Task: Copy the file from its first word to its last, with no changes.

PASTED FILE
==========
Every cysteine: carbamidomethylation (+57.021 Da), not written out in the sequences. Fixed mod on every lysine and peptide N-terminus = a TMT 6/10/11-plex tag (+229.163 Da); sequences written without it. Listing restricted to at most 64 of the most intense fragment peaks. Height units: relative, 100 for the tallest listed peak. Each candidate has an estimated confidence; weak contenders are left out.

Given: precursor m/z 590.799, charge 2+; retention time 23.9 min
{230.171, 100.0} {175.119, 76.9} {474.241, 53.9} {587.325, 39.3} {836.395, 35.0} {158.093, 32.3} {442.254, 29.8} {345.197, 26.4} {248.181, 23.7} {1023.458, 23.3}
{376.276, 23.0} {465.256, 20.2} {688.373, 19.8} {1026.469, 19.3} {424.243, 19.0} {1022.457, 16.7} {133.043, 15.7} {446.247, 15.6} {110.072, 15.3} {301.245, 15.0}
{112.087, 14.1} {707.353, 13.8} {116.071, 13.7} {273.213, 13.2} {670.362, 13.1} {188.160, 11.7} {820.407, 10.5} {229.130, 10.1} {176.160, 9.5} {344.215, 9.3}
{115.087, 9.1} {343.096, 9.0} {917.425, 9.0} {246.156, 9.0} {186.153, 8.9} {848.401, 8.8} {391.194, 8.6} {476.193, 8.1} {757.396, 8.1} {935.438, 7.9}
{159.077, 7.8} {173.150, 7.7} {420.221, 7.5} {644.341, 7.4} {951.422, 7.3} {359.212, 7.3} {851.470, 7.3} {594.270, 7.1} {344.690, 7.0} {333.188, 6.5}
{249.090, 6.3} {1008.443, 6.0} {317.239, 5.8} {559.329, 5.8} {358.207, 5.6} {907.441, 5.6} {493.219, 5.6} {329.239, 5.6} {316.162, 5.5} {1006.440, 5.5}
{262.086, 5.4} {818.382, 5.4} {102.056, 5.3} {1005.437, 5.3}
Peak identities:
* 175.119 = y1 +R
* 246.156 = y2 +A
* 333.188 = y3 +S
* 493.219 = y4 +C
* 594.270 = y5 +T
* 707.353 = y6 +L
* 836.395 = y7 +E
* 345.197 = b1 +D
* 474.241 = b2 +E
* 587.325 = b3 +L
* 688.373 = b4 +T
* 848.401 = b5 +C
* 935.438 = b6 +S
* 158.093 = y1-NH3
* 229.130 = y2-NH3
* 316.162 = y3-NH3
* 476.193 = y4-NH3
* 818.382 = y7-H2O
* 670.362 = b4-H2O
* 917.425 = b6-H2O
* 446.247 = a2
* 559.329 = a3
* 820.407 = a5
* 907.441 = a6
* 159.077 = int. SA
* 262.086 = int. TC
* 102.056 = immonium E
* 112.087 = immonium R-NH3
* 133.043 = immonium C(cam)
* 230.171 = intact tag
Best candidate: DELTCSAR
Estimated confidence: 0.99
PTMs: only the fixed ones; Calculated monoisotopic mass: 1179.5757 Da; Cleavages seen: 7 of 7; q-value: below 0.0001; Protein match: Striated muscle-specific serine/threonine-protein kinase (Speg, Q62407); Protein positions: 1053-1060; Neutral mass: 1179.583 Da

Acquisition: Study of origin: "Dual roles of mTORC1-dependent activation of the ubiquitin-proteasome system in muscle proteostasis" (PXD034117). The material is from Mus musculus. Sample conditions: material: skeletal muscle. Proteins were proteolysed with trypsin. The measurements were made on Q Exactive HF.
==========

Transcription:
Every cysteine: carbamidomethylation (+57.021 Da), not written out in the sequences. Fixed mod on every lysine and peptide N-terminus = a TMT 6/10/11-plex tag (+229.163 Da); sequences written without it. Listing restricted to at most 64 of the most intense fragment peaks. Height units: relative, 100 for the tallest listed peak. Each candidate has an estimated confidence; weak contenders are left out.

Given: precursor m/z 590.799, charge 2+; retention time 23.9 min
{230.171, 100.0} {175.119, 76.9} {474.241, 53.9} {587.325, 39.3} {836.395, 35.0} {158.093, 32.3} {442.254, 29.8} {345.197, 26.4} {248.181, 23.7} {1023.458, 23.3}
{376.276, 23.0} {465.256, 20.2} {688.373, 19.8} {1026.469, 19.3} {424.243, 19.0} {1022.457, 16.7} {133.043, 15.7} {446.247, 15.6} {110.072, 15.3} {301.245, 15.0}
{112.087, 14.1} {707.353, 13.8} {116.071, 13.7} {273.213, 13.2} {670.362, 13.1} {188.160, 11.7} {820.407, 10.5} {229.130, 10.1} {176.160, 9.5} {344.215, 9.3}
{115.087, 9.1} {343.096, 9.0} {917.425, 9.0} {246.156, 9.0} {186.153, 8.9} {848.401, 8.8} {391.194, 8.6} {476.193, 8.1} {757.396, 8.1} {935.438, 7.9}
{159.077, 7.8} {173.150, 7.7} {420.221, 7.5} {644.341, 7.4} {951.422, 7.3} {359.212, 7.3} {851.470, 7.3} {594.270, 7.1} {344.690, 7.0} {333.188, 6.5}
{249.090, 6.3} {1008.443, 6.0} {317.239, 5.8} {559.329, 5.8} {358.207, 5.6} {907.441, 5.6} {493.219, 5.6} {329.239, 5.6} {316.162, 5.5} {1006.440, 5.5}
{262.086, 5.4} {818.382, 5.4} {102.056, 5.3} {1005.437, 5.3}
Peak identities:
* 175.119 = y1 +R
* 246.156 = y2 +A
* 333.188 = y3 +S
* 493.219 = y4 +C
* 594.270 = y5 +T
* 707.353 = y6 +L
* 836.395 = y7 +E
* 345.197 = b1 +D
* 474.241 = b2 +E
* 587.325 = b3 +L
* 688.373 = b4 +T
* 848.401 = b5 +C
* 935.438 = b6 +S
* 158.093 = y1-NH3
* 229.130 = y2-NH3
* 316.162 = y3-NH3
* 476.193 = y4-NH3
* 818.382 = y7-H2O
* 670.362 = b4-H2O
* 917.425 = b6-H2O
* 446.247 = a2
* 559.329 = a3
* 820.407 = a5
* 907.441 = a6
* 159.077 = int. SA
* 262.086 = int. TC
* 102.056 = immonium E
* 112.087 = immonium R-NH3
* 133.043 = immonium C(cam)
* 230.171 = intact tag
Best candidate: DELTCSAR
Estimated confidence: 0.99
PTMs: only the fixed ones; Calculated monoisotopic mass: 1179.5757 Da; Cleavages seen: 7 of 7; q-value: below 0.0001; Protein match: Striated muscle-specific serine/threonine-protein kinase (Speg, Q62407); Protein positions: 1053-1060; Neutral mass: 1179.583 Da

Acquisition: Study of origin: "Dual roles of mTORC1-dependent activation of the ubiquitin-proteasome system in muscle proteostasis" (PXD034117). The material is from Mus musculus. Sample conditions: material: skeletal muscle. Proteins were proteolysed with trypsin. The measurements were made on Q Exactive HF.